The first group of government-approved Ukrainian refugees seeking sanctuary in Newfoundland and Labrador landed in St. John’s.
The flight landed at St. John’s International Airport around 7:00 p.m. NT after taking off from the Polish city of Katowice. A total of 166 refugees were on board, including 55 children, according to Premier Andrew Furey, who welcomed them to the province after they disembarked.
The flight, chartered by the province’s immigration department, is part of rescue efforts first launched by the provincial government in March, which established a satellite office in Warsaw to help Ukrainians fleeing Russian attacks in resettle in the province.
The office worked with incoming Ukrainians to sort out details such as obtaining passports, visas and transportation.
What an honor to officially welcome this group of Ukrainians to Newfoundland and Labrador and to Canada. Thank you to everyone working hard to make this happen. 🇨🇦🇺🇦 pic.twitter.com/jPijyTjaNU
The travelers were greeted by a crowd of cheering locals, who said they were grateful to be in Newfoundland and Labrador after a long journey.
“Joyful!” a Ukrainian exclaimed to reporters after clearing customs, adding that he even had a job in sight at a mine in Baie Verte.
“I had dreamed of coming to Canada for years, and I found a job on the first day. It’s just perfect, the local government has helped me so much… It’s just wonderful.”
Immigration Minister Gerry Byrne said Monday’s flight is the first government-chartered plane bringing Ukrainian refugees to Canada, although thousands have already landed on Canadian soil since the Russian invasion. in February.
Data from the Canada Border Services Agency reveals more than 19,000 arrivals of Ukrainians to Canada so far this year, as Ottawa faces a flood of asylum claims. The federal government has approved more than 90,000 applications for temporary visas since mid-March.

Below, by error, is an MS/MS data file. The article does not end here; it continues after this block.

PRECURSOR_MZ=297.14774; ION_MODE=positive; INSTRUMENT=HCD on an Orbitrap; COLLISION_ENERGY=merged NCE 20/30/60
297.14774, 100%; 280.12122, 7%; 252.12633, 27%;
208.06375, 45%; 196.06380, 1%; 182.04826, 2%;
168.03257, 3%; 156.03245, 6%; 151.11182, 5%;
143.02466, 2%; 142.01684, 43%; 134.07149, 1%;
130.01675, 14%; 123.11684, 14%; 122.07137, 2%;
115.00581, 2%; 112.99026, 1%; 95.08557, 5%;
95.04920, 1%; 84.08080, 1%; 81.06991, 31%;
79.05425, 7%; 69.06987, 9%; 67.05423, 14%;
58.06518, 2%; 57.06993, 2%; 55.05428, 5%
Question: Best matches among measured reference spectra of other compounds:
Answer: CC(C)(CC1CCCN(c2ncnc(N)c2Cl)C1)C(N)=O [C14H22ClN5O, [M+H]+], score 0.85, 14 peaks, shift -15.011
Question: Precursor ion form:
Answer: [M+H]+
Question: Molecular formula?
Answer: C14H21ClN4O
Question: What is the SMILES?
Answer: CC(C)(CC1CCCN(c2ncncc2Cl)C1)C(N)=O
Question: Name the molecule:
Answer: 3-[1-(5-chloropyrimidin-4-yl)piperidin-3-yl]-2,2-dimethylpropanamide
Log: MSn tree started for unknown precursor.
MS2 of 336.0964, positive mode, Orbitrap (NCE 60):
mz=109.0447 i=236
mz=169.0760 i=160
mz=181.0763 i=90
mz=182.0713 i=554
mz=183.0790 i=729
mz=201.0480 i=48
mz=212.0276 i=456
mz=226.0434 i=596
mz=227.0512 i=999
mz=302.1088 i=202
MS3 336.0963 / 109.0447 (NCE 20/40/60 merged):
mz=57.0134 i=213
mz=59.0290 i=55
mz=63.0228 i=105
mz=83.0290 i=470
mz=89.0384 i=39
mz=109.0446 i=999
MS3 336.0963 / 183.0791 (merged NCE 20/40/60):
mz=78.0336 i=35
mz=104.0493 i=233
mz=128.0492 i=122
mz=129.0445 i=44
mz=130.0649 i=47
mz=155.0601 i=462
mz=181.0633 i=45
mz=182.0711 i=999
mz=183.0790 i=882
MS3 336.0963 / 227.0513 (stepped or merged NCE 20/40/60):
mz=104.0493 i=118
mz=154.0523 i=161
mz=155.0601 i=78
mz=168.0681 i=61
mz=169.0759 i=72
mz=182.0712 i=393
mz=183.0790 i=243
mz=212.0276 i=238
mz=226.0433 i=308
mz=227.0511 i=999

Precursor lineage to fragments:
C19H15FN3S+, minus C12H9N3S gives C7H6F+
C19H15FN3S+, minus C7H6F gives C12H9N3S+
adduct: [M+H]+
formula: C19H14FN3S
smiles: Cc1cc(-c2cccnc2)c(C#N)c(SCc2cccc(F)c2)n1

In St. John’s, Furey and Byrne were part of the Newfoundland and Labrador welcome party, alongside local employers and non-profit groups like the Association for New Canadians.
The provincial immigration minister previously told CBC News that some of those on the flight had already found work, starting their new jobs as early as Tuesday morning.
The crowd welcomes with open arms
Furey called Monday a proud day for the province, saying residents and officials are ready to support inbound travelers however they can.
“It has to be a safe place,” Furey said, speaking to CBC News at the airport just before the plane arrived.
“These are people who have lost their homes – many of their homes, as we have seen on TV, have been destroyed by missiles. They have no place to call home, and we want give them a home.”
Furey said it was too early to say how many more flights carrying inbound Ukrainians might land in the province, but said there are between 600 and 700 people who have logged on to the province’s Ukrainian helpline waiting for entry.
He said they are also talking with Ottawa to help with things like education and health care for newcomers, but added that it is more important to get refugees on the ground first to Newfoundland and Labrador.
The arrivals area of the airport was also filled with a welcoming crowd, eager to make the refugees feel at home in their new country.
Grade 8 student Julia Lampe held a poster created by students at St. Paul’s Junior High in St. John’s. She felt it was important to be there to let children and families coming from Ukraine know that they are not alone on their journey.
“We want Ukrainians to know that there are people who are aware of what is happening and who care about what is happening. Not just looking at it as if it were any another old TV show,” Lampe said.
Wayne Holloway brought his large Ukrainian flag to greet travelers.
“It’s up to us to make sure they feel welcome in Newfoundland. Let us do all we can. It’s up to us to make sure they feel welcome and hopefully we can encourage them to stay.